It’s officially April, and with the dawn of a new fantasy season comes the return of a beloved fantasy pastime: dumpster diving.
These are the players you didn’t read about in the magazines, who didn’t make the final cut in your draft, who would otherwise be nonentities on the fantasy radar were it not for the deepness of our leagues – and the regular necessity of patching up spots when players go down with injuries, lose playing time, and deal with the usual topsy-turviness of fantasy life.
But you didn’t come here to read an intro, you came here to dive. Let’s do this.
Chris Owings / SS / Arizona Diamondbacks
13 percent Yahoo / 1 percent ESPN / 32 percent CBS ownership
It doesn’t seem all that long ago that Didi Gregorius was the darling of fantasy scuba divers the nation over, as he got off to a scorching start last year after being a no-name on draft day. But his bat quickly went soft, and by the time spring baseball concluded last month, Gregorius was dispatched to the minors to be the subject of trade talk, and Owings, 22, had snatched the starting shortstop gig away.
Hitting hasn’t been an issue for Owings in the minors – he set the hitter-happy Pacific Coast League ablaze with a .330/.359/.482 slash line with 12 homers, 104 runs, 81 RBIs and 20 steals last year – and he performed admirably as a September call-up, producing a .291 average. But the kid doesn’t walk, which could hurt his fantasy value as he goes through the typical adjustments of rookie life, though it’s worth mentioning he did put up a solid 9.8 percent rate after being called up last year, albeit over just 61 plate appearances.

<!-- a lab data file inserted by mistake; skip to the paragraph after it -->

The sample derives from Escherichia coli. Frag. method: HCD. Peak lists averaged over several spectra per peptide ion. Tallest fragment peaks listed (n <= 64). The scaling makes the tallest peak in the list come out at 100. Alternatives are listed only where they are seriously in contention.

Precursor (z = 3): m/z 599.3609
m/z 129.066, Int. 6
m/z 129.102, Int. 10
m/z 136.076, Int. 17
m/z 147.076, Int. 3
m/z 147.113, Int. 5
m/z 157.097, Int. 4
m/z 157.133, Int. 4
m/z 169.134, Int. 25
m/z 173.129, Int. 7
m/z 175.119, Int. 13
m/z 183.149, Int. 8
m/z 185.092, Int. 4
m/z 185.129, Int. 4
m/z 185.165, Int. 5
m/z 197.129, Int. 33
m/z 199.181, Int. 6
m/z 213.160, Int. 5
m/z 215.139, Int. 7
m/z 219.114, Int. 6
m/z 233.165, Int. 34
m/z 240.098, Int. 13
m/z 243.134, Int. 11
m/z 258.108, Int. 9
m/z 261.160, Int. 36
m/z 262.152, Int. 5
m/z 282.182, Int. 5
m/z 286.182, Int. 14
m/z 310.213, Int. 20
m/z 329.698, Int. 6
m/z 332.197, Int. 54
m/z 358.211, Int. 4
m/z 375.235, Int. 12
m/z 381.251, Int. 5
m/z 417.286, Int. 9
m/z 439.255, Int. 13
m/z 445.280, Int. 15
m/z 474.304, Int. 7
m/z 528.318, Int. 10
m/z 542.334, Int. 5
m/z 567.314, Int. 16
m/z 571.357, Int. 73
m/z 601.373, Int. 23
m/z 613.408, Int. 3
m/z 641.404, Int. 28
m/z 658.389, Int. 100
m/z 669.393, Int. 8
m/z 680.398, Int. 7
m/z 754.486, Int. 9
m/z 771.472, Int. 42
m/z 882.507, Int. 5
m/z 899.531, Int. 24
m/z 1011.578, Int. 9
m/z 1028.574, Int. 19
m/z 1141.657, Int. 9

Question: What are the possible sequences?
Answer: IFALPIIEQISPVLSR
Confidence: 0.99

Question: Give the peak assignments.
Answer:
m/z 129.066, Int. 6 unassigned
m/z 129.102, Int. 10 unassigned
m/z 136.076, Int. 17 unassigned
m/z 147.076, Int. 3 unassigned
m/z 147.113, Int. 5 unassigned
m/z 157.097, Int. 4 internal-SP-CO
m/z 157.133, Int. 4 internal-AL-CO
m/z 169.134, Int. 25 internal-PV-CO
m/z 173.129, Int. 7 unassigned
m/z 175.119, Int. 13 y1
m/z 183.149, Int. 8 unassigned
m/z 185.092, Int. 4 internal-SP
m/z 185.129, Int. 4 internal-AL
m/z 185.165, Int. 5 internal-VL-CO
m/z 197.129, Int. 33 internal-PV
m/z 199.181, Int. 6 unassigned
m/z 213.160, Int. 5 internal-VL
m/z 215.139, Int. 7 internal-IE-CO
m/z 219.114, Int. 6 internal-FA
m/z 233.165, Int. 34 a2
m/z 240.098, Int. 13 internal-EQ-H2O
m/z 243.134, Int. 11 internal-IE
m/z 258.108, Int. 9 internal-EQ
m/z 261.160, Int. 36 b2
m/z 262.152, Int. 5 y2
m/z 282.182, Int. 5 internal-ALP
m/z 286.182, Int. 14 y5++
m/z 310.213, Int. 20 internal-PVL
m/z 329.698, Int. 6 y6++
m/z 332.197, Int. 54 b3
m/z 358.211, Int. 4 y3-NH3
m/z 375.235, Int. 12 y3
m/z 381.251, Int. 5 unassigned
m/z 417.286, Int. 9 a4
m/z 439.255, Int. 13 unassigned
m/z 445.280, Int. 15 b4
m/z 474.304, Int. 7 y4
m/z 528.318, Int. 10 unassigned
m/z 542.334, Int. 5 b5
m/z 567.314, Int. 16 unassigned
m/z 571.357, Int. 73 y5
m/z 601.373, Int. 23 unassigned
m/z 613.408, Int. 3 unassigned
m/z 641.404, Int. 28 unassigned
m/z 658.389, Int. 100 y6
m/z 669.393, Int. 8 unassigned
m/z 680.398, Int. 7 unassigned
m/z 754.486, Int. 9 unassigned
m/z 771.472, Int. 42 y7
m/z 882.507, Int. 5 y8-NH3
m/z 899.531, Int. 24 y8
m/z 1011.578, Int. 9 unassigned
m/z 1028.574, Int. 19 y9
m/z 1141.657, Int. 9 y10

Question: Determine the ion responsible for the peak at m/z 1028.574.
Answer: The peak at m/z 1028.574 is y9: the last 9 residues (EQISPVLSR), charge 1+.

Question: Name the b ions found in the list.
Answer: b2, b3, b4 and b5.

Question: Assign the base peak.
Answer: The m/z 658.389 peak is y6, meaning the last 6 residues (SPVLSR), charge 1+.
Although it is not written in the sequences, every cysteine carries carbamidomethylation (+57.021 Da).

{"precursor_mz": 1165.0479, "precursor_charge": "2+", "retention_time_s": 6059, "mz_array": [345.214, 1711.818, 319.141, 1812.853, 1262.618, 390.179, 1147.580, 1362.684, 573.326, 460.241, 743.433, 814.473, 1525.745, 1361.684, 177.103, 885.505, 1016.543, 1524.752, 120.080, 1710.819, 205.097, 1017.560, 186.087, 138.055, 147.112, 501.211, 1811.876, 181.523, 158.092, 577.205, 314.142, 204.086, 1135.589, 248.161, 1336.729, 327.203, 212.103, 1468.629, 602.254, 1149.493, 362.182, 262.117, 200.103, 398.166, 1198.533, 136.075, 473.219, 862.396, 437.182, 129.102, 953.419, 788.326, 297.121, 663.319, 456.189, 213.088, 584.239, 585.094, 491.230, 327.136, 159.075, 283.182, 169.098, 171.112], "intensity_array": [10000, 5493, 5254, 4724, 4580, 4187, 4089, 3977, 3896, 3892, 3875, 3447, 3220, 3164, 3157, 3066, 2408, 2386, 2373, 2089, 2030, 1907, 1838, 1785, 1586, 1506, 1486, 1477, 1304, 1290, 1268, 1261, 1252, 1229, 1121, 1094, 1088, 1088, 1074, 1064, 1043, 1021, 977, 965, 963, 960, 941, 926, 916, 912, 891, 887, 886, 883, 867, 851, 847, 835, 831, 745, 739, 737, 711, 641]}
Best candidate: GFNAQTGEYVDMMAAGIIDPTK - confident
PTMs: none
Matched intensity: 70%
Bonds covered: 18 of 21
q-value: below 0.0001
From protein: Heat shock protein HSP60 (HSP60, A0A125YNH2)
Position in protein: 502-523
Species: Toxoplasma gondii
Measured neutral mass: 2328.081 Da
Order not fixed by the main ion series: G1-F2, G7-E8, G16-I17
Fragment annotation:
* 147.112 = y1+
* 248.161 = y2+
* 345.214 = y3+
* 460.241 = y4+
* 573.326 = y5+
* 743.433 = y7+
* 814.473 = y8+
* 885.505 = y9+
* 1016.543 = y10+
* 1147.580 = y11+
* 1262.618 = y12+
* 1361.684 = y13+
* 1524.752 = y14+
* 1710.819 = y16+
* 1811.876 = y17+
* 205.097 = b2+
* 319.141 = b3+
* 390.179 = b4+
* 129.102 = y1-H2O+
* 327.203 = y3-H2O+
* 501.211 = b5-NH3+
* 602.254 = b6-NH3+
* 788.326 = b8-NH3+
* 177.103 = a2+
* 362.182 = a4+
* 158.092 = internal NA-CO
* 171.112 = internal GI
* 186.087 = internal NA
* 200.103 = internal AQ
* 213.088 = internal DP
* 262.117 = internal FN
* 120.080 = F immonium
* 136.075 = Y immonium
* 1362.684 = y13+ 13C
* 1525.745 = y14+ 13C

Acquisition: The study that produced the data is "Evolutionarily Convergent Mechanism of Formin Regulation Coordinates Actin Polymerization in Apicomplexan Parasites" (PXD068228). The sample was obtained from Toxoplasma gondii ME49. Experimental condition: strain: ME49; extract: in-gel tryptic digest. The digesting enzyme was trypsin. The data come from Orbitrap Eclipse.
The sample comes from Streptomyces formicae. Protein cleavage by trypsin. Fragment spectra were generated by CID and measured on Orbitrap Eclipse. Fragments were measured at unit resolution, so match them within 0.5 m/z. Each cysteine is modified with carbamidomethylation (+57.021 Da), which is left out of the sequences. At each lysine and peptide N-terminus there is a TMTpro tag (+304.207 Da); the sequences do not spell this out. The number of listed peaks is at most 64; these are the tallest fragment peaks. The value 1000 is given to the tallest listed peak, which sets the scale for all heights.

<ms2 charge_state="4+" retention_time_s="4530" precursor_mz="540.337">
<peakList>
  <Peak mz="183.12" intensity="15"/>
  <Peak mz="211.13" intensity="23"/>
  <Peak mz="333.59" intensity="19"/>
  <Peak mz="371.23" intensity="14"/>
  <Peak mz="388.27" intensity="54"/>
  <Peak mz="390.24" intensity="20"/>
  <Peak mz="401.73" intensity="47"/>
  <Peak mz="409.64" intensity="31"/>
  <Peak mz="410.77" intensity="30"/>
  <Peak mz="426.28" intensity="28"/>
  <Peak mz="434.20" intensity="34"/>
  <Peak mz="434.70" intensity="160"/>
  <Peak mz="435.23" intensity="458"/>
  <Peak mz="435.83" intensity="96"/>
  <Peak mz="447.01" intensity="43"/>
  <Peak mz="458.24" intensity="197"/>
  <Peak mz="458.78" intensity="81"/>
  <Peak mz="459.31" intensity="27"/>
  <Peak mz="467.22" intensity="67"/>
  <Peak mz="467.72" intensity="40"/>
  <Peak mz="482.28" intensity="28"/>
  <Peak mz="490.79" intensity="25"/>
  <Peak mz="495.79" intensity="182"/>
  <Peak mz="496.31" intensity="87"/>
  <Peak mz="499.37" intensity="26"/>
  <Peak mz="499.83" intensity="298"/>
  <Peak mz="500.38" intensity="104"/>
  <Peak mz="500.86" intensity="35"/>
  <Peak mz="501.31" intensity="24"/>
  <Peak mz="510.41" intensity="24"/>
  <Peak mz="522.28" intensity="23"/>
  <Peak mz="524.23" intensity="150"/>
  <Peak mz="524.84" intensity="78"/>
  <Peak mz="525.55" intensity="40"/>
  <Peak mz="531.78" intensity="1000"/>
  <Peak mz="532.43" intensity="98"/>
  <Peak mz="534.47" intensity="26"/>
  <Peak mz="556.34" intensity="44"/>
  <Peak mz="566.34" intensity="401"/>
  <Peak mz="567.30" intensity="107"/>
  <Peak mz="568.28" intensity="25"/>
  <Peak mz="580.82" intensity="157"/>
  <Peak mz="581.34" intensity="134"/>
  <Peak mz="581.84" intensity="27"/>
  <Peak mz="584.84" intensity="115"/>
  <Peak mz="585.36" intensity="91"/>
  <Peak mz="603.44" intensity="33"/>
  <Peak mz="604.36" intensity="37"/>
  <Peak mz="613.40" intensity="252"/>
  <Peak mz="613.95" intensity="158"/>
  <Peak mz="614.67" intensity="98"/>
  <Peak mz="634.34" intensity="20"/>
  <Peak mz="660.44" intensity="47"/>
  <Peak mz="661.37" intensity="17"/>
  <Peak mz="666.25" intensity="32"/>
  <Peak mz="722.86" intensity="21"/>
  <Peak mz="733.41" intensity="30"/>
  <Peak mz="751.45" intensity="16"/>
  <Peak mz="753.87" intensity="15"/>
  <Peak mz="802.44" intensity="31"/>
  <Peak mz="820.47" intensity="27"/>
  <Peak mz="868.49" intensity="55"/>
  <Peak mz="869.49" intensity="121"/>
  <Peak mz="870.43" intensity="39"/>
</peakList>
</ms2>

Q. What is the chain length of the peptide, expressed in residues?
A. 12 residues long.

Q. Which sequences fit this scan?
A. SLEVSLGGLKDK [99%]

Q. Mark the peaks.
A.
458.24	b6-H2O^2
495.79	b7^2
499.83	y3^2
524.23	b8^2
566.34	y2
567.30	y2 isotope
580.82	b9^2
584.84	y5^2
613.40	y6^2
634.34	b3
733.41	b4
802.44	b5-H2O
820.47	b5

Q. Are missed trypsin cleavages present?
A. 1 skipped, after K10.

But even if he won’t be an OBP league all-star, Owings could very reasonably deliver on the .270 average the forecasts believe he’s capable of, with some low to moderate power and some steals mixed in. A.J. Pollock and Aaron Hill will occupy the top of Arizona’s order until further notice, which hurts Owings’ run production potential a tad, but so what? Over the course of the fantasy season, there are only so many shortstops who emerge as useful options. Owings is likely one of them, and it’s not too soon for owners in 14-team mixed leagues — or anyone who needs a handcuff for Jose Reyes — to be scooping him up before his ownership takes off.
David Hale / SP / Atlanta Braves
2 percent Yahoo / 1 percent ESPN / 8 percent CBS ownership
It has not been the best of beginnings for the Atlanta Braves’ rotation.
Tommy John surgery has vaporized both Kris Medlen and Brandon Beachy’s 2014 seasons. Mike Minor is rehabbing from a shoulder injury. Gavin Floyd, still recovering from his own TJ surgery, also is at least a couple weeks away from returning. Aaron Harang is in tow, but then again, he’s Aaron Harang.
So please welcome Hale, 26, who’s the defending NL East champs’ fourth starter to start the year. Taken by the Braves in the third round of the 2009 draft, the right-hander should receive a few starts this month, at least until reinforcements return.
PITCHf/x data tells us he relies mostly on two fastballs, a four- and two-seamer, along with a changeup he uses as an out pitch and an occasional curveball and slider. Control was an issue at times through his minor league journey, as he graduated with a 3.5 BB/9 and a 1.35 WHIP, which helped contribute to a 3.90 FIP. Hale pitched well in two spot starts last September, though he didn’t show anything in spring training to suggest an imminent breakout.
The Georgia native probably won’t offer much beyond a 6 K/9 or so as his major league career gets underway, but he was mostly successful in getting groundballs and keeping the ball in the yard in the minors, so although he likely won’t deliver stunning results in any particular category, he’ll probably spare fantasy owners the agony of a total meltdown. Atlanta’s defense should boost his value a tad, and although he draws the Nationals’ decent lineup on Friday, he’s currently lined up to start against the beatable Mets next week, making him at least a stream option in NL-only leagues.